DAVID A. SANDERSAssociate Professor
One of the main challenges in gene therapy research is the delivery of the genetic material to particular cells. Retroviruses are most commonly used as the vehicles for inserting genes into the cellular genome. We have designed a set of novel viruses that show great promise for gene therapy. The viruses consist of retrovirus proteins on the interior and the proteins of other viruses on the surface. These " pseudotyped" viruses have been made with surface glycoproteins from a family known as the alphaviruses and from the Ebola virus. The retroviruses with the alphavirus glycoproteins, constructed in a collaboration with the Kuhn laboratory, have properties that make them superior to any of the other retroviruses previously utilized and have been demonstrated to have strong capacities for gene transfer to the liver and the central nervous system. The retroviruses with the Ebola virus glycoprotein have unique capabilities to enter the lung through the airway and may have utility for gene therapy for cystic fibrosis. We have discovered a technique for greatly increasing the effectiveness of the retroviruses with the Ebola virus glycoprotein and have also acquired evidence indicating that the natural host of the Ebola virus may be a bird.
California, Berkeley, 1989
- Outstanding Mentor of 2003/2004 Siemens Westinghouse Competition in Math, Science, Technology & Winners, August 2004. For work with high school student Alexander W. Hertel-Fernandez.
- US Defense Threat Reduction Symposium on Scientific Collaboration with former Soviet Union scientists, St. Petersburg/Novosibirsk, Russia, July 15, 2003.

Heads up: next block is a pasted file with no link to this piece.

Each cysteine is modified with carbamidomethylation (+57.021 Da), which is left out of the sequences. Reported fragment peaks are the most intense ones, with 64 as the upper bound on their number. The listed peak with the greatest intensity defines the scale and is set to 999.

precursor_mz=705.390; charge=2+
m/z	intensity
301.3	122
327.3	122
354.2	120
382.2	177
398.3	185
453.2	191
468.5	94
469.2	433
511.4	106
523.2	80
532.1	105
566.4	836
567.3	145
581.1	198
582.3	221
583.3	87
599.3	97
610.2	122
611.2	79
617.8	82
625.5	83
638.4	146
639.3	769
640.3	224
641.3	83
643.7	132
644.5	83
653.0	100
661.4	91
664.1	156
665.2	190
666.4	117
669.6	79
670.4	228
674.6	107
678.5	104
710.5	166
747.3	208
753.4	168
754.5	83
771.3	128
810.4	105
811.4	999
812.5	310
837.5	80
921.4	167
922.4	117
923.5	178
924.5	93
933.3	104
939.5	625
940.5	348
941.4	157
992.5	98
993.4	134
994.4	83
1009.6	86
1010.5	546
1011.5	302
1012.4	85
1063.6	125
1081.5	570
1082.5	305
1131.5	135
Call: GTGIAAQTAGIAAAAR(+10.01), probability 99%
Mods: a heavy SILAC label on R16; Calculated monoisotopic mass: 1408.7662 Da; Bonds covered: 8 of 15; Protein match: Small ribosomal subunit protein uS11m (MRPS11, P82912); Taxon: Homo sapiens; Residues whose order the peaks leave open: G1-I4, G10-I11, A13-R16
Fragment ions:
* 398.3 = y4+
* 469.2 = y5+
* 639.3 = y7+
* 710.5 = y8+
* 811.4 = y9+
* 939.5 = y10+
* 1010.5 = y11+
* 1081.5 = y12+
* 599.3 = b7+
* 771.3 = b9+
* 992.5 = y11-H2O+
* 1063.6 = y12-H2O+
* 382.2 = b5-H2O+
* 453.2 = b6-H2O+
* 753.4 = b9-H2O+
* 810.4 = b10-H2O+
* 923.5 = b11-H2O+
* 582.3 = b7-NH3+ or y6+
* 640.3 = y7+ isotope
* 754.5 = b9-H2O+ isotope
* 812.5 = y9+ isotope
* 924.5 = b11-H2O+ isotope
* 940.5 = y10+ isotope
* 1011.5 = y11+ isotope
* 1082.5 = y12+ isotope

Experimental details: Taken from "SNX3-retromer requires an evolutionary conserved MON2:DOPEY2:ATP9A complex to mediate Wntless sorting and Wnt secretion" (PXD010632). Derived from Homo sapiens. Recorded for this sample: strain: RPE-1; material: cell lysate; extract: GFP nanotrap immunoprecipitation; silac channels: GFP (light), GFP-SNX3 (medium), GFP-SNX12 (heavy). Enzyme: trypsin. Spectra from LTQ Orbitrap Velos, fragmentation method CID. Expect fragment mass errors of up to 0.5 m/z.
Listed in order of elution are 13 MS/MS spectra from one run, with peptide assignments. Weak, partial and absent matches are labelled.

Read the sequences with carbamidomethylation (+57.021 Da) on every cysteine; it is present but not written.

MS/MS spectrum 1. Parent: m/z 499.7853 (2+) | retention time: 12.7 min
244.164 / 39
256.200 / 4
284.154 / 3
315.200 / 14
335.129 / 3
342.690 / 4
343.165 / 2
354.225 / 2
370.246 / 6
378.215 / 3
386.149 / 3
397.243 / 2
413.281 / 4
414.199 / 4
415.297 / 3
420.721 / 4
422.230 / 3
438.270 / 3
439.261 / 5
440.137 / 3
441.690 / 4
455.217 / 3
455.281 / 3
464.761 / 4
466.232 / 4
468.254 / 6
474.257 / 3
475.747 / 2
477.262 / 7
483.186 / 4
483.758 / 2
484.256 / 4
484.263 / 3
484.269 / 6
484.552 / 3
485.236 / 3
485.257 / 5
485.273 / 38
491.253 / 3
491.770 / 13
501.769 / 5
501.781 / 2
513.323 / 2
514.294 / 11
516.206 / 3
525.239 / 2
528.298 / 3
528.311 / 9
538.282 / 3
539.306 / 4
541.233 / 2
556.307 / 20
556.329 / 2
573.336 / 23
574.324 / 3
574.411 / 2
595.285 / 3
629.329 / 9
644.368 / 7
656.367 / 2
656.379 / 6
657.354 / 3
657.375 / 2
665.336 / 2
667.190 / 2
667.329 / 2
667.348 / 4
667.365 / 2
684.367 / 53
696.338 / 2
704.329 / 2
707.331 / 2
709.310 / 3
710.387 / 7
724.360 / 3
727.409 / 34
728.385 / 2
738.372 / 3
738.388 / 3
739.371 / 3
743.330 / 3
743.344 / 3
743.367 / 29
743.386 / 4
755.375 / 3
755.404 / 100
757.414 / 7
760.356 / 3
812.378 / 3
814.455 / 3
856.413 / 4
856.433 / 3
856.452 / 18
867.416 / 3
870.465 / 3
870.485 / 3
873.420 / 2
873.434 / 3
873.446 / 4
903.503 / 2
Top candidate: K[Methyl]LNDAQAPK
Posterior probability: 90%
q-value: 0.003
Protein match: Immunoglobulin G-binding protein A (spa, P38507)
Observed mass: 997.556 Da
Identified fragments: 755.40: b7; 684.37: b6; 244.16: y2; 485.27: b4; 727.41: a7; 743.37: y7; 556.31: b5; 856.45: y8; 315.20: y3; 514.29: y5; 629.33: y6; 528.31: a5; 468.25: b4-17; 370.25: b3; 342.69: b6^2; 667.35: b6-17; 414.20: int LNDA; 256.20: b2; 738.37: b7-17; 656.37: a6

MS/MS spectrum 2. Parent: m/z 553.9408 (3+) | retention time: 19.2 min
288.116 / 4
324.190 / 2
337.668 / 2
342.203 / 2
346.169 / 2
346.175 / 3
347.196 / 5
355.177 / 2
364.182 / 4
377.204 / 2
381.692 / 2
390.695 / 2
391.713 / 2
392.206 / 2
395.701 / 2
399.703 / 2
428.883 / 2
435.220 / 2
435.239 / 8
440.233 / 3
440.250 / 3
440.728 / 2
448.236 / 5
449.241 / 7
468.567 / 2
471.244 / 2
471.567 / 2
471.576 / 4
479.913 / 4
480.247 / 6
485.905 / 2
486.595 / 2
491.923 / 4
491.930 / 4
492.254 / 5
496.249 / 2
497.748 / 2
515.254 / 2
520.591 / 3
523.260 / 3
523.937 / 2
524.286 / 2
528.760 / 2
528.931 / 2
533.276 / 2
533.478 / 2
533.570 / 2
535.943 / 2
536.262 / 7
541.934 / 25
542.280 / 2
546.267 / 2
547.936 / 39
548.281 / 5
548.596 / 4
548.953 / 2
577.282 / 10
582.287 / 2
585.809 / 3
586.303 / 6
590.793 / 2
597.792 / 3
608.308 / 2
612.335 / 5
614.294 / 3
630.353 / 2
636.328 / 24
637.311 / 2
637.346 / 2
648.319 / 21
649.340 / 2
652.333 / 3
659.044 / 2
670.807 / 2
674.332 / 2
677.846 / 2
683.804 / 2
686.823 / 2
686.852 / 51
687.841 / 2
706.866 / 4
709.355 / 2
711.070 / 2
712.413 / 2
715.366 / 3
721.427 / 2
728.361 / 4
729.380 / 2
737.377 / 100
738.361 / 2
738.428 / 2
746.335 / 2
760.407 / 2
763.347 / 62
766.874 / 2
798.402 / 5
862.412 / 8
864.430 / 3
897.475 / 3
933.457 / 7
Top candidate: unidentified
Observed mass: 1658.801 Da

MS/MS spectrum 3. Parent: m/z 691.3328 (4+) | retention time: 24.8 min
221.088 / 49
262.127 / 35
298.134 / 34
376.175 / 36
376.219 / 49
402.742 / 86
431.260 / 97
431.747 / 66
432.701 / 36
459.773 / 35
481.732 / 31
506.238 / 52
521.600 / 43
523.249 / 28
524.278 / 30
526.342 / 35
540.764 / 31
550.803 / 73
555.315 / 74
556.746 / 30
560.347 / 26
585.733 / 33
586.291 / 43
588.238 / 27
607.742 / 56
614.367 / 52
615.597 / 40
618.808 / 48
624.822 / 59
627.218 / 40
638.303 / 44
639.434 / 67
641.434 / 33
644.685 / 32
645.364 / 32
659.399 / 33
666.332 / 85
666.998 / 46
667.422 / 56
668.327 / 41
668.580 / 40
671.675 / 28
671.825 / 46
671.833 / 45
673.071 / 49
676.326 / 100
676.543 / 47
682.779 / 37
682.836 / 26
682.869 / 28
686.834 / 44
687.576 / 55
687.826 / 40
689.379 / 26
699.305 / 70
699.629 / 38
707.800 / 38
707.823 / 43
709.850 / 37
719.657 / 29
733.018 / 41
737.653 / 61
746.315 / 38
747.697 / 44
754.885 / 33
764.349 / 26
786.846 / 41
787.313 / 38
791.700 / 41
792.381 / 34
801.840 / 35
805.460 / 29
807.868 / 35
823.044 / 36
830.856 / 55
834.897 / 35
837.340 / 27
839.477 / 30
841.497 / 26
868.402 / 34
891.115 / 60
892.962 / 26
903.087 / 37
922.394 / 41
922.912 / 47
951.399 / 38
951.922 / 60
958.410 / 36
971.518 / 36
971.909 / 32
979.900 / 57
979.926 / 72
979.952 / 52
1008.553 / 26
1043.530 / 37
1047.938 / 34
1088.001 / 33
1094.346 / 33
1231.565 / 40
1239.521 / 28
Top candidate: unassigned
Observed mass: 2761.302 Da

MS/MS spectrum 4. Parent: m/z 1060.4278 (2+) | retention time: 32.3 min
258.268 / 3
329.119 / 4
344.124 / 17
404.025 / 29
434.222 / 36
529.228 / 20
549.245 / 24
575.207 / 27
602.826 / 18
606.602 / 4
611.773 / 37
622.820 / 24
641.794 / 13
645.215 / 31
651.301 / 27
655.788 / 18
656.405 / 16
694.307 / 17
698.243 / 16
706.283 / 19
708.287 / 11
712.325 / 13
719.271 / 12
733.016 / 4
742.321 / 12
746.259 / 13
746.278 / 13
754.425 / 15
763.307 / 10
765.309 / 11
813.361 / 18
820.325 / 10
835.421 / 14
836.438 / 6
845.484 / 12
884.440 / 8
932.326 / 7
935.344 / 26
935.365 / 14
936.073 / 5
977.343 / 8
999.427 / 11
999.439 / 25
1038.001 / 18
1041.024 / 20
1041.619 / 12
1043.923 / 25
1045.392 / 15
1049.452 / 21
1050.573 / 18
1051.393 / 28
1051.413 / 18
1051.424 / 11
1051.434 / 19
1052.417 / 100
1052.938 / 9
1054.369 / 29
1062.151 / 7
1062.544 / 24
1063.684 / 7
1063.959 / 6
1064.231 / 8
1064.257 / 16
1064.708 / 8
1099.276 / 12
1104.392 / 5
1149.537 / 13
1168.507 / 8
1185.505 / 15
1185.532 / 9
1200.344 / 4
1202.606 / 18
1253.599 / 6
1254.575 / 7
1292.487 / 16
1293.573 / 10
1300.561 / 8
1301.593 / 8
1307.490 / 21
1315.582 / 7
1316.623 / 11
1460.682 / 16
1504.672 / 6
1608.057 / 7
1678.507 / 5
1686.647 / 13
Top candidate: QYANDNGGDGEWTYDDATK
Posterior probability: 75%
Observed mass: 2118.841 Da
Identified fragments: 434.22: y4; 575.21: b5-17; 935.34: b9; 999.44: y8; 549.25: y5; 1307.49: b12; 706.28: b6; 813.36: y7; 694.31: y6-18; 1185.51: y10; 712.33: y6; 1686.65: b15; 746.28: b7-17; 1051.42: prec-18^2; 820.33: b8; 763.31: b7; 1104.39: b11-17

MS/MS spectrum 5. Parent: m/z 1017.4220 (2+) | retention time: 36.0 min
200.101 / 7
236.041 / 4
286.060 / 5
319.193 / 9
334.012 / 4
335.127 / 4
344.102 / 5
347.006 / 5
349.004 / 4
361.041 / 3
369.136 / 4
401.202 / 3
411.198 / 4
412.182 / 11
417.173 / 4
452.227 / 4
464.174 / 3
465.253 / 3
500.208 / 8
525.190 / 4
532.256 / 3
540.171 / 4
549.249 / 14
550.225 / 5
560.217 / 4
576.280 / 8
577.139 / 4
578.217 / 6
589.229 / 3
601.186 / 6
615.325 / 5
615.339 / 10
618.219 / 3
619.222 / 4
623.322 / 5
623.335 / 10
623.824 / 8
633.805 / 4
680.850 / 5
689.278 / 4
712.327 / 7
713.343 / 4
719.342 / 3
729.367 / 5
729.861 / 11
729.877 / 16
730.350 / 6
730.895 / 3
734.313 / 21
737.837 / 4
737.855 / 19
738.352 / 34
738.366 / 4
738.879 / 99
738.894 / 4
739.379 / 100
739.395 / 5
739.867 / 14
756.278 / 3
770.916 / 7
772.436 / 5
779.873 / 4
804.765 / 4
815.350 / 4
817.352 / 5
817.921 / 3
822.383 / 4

- Sabbatical, Weizmann Institute in Rehovot, Israel, August 3-December 31, 2003.
- The Cooperative Biological Research Annual Review Symposium sponsored by the U.S. Defense Threat Reduction Agency, St. Petersburg, Russia, July 12-21, 2004. Participated in lab inspections at Novosibirsk and talks about scientific collaboration, St. Petersburg, and Novosibirsk, Russia, July 12-21, 2004.
Grant Review/Study Section
- US Army Medical Research and Material Command
- NSF Molecular Biochemistry Review Panel
- University wide AIDS Research Program, The Molecular Biology and Pathogenesis of HIV Study Section June 23--June 24
- Viral Entry--Membrane Fusion, Disulfides, Ebola and Gene Therapy, Goldyne Savad Institute of Gene Therapy, Hadassah University Hospital, Jerusalem, Israel, December 9, 2003.
- Viral Entry--Membrane Fusion, Disulfides, Ebola and Gene Therapy , Department of Molecular Genetics, The Weizmann Institute of Science, Rehovot , Israel, December 9, 2003.
- Novel pseudotyped retroviral and lentiviral vectors, Israel Society for Gene Therapy Meeting, Jerusalem, Israel, December 21, 2004.
- Gene therapy and Ebola virus, Honors Seminar, Alabama State University, Montgomery, Alabama, February 24, 2004.
- Viral entry--membrane fusion, disulfides, ebola and gene therapy. Cincinnati, Childrens Hospital Medical Center, Division of Hematology/Oncology Clinical Management Research Support Core, Cincinnati, Ohio, March 29-30, 2004.
- 2005 FEBS-IUBMB Congress in Budapest, Hungary. July2-July 7. Small GTPases session.
- Evolution of bacterial phosphotransferases, University of Calgary, March 21, 2005.
- International Symposium on Bio-inspired Engineering 2003, Haifa, Israel
- 17th International Conference of Antiviral Research, Tucson, Arizona, May 2-6, 2004.
Professional Faculty Research
(Molecular virology) Entry of retroviruses and other enveloped viruses into cells; mechanism of enzymatic phosphoryl transfer.